Lions and Tigers and Bears, oh my!

RABBITS are driving us nuts. Pesky insects and diseases exploit helpless plants trapped in overly-soggy pots. So we move the plants undercover. And then rabbits finish them off! The rabbits are practically costing me my living! They shouldn’t be here. They are Eastern Cottontails. What right do they have to mow down whole blocks of plants? Grr.

But by the same token, what right do we have to live here, take up space here and make demands on the environment? Yet here we are, trying to block, trick, trap, squish, spray or otherwise murder* aphids and rabbits and microbes to keep them from a meal — so we can do … what? Something nice for nature?

Then I really get the gloomies when I watch the world news. Pandemics, Ukraine and nuclear threats; incivility, insurrection, unrest in the US; earthquakes, extinctions and insane weather. Lions and tigers and bears, oh my! Rabbits and microbes and bugs, oh my! 

Looking for hope**, I revisited something I had heard on the podcast “On Being”*** recently. “Take in the good”. Look for things that are positive, take note of them, be thankful for them.

 So I spent some time taking in the good. The Black Cottonwood trees’ (Populus trichocarpa), bare branches full of the joyful noise of a hundred red-winged blackbirds calling to Spring. The Bleeding Hearts (Dicentra Formosa) are coming up. The gray-green ruffles of Western Columbine’s (Aquilegia Formosa-see photo above) rosettes have popped above ground level. The Great Camas (Camassia leichtlinii-see photo below) has sent up green spikes.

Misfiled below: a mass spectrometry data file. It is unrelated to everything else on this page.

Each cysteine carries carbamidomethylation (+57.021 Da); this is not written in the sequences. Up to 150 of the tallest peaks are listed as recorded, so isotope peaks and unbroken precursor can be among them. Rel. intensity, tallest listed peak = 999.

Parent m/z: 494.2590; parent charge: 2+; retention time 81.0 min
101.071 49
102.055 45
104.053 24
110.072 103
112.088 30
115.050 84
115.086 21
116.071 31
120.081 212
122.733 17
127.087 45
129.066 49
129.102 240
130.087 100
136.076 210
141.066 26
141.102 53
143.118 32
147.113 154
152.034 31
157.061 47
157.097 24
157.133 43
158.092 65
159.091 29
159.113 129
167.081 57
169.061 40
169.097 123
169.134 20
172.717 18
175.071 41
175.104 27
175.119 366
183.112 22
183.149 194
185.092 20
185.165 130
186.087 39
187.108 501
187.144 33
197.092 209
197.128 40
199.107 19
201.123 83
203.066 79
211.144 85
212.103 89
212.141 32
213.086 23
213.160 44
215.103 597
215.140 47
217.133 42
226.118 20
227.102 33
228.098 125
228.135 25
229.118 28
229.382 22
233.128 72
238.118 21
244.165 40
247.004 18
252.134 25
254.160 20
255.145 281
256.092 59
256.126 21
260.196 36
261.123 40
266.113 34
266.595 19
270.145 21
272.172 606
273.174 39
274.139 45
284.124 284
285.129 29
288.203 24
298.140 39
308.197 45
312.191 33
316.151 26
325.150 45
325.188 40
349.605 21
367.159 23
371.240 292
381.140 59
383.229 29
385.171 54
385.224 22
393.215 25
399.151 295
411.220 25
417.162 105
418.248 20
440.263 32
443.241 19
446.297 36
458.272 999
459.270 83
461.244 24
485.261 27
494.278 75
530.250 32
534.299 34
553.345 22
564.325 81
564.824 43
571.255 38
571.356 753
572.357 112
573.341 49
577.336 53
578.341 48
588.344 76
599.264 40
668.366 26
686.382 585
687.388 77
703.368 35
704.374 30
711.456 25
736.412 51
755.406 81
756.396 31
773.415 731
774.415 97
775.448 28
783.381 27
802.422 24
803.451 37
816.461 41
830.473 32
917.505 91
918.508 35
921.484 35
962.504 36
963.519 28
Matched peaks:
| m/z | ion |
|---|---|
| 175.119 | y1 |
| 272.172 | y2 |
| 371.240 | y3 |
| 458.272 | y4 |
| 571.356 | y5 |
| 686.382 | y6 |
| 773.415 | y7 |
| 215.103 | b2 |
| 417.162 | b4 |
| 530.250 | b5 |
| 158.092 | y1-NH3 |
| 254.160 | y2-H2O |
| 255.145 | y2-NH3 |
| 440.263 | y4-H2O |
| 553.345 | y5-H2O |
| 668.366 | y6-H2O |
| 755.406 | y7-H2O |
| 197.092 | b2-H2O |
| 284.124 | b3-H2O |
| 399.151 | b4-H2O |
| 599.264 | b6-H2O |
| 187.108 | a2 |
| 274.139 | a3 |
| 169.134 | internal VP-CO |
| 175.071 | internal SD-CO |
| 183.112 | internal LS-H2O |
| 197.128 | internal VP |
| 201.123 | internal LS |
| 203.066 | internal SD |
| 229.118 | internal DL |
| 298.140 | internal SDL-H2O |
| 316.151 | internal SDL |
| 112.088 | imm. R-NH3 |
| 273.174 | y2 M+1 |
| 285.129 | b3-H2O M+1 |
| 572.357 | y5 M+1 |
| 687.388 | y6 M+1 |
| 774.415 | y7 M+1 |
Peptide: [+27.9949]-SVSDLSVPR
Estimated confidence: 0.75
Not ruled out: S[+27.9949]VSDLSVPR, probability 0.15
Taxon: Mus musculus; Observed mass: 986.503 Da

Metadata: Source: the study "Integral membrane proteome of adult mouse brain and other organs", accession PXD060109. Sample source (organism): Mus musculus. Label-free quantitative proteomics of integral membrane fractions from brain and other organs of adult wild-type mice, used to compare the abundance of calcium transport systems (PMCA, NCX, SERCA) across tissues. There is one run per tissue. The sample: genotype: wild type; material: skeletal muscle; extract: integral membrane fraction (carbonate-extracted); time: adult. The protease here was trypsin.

The time of sticks is over. I can now see green leaf buds on the Nootka Roses (Rosa nutkana), evidence of life. The Honeysuckles, both the vines – Orange Trumpet (Lonicera ciliosa) and Hairy (Lonicera hispidula) – and the tall-growing Black Twinberry shrubs (Lonicera involucrata), sprouted leaves over the weekend!

I recognize that native plants are not the be all and end all for solving the world’s problems. Our plants are just one of the “goods” that we can “take in”. Planting for the planet’s health nurtures hope, hope gives us oomph, durability and a view toward the far future. Two steps forward and one step back.

Keep on keepin’ on!

*using all-organic methods, of course!

**Is it my imagination, or do I write this every winter?

**“On Being” with Krista Tippet. Toward the end of 2022 she had a short series of podcasts called “Foundations for Being Alive Now.”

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